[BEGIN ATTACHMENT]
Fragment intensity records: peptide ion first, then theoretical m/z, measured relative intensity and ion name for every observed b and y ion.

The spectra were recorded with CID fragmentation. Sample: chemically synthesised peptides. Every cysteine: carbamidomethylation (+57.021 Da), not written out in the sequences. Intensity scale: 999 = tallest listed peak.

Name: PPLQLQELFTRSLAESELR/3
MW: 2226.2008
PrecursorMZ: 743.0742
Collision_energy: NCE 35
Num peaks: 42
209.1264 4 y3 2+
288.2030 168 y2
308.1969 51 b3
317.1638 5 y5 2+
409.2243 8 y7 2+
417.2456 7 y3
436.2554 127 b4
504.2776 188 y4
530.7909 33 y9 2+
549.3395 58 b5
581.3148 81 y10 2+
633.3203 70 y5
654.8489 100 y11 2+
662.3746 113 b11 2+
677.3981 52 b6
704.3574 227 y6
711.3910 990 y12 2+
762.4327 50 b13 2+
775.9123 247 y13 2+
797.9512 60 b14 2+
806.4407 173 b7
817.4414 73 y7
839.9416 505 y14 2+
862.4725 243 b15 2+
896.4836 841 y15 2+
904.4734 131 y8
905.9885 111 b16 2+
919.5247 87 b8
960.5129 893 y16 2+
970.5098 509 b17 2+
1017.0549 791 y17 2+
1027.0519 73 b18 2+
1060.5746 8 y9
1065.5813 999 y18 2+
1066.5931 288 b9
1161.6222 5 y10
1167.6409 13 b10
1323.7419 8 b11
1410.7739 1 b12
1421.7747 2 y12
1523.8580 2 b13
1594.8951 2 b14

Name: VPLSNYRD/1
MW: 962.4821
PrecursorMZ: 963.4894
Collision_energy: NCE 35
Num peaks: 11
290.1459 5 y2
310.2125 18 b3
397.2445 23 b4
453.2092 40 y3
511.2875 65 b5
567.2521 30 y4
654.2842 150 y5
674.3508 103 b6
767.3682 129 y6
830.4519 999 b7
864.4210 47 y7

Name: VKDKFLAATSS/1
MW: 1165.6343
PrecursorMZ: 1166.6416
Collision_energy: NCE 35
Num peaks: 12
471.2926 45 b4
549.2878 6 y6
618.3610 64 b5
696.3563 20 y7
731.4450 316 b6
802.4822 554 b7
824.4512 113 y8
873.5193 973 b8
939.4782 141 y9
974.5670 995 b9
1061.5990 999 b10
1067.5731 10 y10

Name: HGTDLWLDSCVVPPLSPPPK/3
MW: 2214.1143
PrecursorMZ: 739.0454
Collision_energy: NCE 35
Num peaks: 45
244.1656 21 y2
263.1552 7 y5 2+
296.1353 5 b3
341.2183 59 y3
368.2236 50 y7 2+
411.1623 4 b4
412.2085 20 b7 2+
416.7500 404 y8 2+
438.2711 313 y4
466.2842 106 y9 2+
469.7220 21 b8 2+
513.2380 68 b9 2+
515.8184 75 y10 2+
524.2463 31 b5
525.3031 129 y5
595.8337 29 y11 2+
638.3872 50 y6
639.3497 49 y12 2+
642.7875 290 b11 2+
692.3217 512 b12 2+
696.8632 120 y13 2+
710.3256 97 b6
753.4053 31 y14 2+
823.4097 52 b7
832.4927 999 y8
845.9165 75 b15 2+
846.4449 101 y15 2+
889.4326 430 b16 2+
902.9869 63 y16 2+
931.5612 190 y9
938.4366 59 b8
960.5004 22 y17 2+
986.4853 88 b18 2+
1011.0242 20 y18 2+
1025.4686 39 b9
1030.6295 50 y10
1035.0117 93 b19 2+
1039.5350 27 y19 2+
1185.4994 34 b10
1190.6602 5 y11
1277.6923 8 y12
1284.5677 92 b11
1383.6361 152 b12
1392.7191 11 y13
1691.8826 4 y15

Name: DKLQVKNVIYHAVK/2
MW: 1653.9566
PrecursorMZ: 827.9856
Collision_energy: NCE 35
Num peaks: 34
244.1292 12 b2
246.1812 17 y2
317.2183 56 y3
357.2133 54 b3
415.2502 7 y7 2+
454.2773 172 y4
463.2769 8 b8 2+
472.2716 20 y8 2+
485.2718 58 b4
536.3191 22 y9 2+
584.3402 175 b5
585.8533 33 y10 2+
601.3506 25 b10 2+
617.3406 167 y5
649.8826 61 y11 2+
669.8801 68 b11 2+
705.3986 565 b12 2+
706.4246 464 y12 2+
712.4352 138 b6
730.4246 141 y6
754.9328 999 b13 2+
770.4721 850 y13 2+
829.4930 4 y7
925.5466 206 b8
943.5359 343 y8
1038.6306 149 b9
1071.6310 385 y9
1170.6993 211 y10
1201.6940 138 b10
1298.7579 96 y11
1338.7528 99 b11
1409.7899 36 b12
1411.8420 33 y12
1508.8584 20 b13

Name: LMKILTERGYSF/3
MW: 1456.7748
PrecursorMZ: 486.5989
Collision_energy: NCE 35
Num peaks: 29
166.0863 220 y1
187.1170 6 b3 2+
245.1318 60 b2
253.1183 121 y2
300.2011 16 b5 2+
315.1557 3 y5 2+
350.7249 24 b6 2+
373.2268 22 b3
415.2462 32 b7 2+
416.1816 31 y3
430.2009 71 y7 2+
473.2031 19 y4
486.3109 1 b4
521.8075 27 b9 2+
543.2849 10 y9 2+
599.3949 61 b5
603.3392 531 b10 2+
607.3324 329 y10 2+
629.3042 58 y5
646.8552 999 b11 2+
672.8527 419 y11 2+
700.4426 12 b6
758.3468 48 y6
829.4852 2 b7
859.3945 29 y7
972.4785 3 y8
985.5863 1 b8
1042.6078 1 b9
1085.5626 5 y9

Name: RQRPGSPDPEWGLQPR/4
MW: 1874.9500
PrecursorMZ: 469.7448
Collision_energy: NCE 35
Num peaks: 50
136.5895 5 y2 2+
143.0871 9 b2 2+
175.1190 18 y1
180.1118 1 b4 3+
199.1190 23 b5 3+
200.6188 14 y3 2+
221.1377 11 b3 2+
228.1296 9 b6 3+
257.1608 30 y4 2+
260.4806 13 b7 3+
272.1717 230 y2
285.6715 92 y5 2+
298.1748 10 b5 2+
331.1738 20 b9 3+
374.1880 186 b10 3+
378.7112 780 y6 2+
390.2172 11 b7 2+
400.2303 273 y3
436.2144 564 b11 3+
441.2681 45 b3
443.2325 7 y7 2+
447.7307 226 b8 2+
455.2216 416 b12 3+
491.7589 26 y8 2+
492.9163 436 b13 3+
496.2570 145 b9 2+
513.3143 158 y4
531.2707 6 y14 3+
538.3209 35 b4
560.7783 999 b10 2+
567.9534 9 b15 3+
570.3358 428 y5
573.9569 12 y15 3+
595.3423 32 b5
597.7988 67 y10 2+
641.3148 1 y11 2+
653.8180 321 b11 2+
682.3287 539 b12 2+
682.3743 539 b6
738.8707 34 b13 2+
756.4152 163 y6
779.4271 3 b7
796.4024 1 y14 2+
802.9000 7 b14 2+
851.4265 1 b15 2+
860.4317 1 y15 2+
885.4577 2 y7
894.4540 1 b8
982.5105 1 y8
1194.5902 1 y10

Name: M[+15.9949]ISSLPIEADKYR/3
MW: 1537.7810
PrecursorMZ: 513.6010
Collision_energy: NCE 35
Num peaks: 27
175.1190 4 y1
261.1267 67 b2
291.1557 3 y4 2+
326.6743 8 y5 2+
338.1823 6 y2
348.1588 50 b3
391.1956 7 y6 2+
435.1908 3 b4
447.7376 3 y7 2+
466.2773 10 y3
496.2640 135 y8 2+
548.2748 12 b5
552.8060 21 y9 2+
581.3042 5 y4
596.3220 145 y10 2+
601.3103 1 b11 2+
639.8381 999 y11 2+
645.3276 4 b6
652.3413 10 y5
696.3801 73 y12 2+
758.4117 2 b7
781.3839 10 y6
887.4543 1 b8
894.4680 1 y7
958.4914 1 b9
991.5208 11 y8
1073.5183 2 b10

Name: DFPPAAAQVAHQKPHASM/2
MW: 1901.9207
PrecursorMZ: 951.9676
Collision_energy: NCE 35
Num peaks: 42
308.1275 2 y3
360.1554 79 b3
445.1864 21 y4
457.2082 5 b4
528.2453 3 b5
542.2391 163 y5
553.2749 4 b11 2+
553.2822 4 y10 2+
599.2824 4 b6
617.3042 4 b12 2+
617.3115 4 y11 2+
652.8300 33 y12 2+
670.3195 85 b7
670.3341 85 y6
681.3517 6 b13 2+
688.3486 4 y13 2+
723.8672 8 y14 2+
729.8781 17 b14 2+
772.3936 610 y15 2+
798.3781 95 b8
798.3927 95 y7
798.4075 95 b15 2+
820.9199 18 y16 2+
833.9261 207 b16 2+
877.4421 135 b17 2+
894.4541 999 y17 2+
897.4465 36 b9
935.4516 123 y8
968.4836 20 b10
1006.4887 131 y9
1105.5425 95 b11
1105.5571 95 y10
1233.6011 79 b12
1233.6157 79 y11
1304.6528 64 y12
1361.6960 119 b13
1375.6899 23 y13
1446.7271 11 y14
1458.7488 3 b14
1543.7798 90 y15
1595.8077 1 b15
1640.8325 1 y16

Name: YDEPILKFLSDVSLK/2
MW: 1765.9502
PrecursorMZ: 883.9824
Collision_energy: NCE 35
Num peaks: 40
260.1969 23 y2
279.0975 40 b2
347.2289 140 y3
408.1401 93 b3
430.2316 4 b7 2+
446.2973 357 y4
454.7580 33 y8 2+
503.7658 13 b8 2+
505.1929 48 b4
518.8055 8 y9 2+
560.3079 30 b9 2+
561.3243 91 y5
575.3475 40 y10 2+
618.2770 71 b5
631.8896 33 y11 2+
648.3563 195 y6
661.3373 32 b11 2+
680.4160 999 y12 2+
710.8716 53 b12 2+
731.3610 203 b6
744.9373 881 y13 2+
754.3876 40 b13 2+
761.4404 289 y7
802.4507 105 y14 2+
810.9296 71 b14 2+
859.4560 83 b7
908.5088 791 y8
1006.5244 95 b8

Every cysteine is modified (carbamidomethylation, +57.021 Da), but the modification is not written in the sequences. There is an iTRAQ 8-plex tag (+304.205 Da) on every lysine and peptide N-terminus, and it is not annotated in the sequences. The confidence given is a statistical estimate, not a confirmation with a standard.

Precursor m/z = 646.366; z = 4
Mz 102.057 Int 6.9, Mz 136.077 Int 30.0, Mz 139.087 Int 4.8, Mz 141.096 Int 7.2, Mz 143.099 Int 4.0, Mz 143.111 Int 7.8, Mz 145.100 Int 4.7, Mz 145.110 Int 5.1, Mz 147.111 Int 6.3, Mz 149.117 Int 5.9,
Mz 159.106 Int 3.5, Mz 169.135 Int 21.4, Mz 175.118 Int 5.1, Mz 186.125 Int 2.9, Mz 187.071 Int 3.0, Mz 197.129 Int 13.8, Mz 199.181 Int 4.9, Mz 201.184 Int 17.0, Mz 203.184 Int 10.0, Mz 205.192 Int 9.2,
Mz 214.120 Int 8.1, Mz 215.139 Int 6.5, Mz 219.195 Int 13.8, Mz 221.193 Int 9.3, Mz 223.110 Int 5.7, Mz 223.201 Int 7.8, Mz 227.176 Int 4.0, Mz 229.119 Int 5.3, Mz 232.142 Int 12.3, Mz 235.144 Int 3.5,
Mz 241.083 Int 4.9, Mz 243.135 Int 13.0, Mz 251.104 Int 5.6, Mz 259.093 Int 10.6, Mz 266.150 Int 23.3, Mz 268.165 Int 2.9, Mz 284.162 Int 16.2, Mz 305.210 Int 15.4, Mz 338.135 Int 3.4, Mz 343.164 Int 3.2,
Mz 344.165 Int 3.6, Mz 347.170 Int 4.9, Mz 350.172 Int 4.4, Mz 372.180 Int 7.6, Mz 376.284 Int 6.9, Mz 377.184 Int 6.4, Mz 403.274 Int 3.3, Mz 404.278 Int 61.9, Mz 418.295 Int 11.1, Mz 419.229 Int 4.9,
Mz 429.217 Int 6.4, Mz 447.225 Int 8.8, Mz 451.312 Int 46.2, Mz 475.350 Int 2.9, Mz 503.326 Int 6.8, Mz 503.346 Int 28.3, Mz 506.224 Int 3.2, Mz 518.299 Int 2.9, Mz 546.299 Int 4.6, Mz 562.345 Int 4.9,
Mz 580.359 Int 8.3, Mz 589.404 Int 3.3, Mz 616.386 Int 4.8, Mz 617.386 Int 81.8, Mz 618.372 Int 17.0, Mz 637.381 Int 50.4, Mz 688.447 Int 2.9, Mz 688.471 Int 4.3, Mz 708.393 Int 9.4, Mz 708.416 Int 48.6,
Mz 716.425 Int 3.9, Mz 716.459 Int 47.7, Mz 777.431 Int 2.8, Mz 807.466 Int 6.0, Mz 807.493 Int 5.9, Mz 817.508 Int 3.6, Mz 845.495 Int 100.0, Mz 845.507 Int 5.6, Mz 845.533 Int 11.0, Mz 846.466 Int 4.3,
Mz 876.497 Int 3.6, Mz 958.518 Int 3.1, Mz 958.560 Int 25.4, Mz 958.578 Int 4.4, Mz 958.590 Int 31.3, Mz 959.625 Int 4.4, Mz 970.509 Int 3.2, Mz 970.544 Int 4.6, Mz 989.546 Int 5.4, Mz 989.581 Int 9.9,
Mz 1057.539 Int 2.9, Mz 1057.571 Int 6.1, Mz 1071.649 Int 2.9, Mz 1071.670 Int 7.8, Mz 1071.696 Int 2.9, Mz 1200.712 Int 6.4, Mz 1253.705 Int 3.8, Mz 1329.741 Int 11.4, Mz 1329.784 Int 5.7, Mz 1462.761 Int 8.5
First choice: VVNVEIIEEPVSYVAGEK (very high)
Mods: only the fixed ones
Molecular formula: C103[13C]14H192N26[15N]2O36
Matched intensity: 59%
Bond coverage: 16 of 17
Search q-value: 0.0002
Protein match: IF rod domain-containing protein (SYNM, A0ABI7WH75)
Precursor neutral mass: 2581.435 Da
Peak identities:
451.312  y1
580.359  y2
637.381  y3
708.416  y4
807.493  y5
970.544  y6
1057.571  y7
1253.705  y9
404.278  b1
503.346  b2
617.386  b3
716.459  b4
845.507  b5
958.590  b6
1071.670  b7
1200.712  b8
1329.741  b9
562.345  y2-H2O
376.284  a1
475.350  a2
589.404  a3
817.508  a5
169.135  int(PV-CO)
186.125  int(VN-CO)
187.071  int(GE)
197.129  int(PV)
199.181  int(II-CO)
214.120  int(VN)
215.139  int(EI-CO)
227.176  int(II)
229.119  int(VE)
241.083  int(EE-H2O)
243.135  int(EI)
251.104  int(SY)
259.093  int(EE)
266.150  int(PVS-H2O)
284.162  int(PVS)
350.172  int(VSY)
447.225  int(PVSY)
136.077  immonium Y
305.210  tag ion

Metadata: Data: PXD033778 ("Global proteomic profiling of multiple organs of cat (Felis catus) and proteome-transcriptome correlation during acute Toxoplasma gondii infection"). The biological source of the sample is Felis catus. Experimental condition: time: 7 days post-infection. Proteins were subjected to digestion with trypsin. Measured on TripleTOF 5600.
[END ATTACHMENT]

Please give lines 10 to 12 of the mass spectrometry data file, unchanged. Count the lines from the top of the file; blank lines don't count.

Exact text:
308.1969 51 b3
317.1638 5 y5 2+
409.2243 8 y7 2+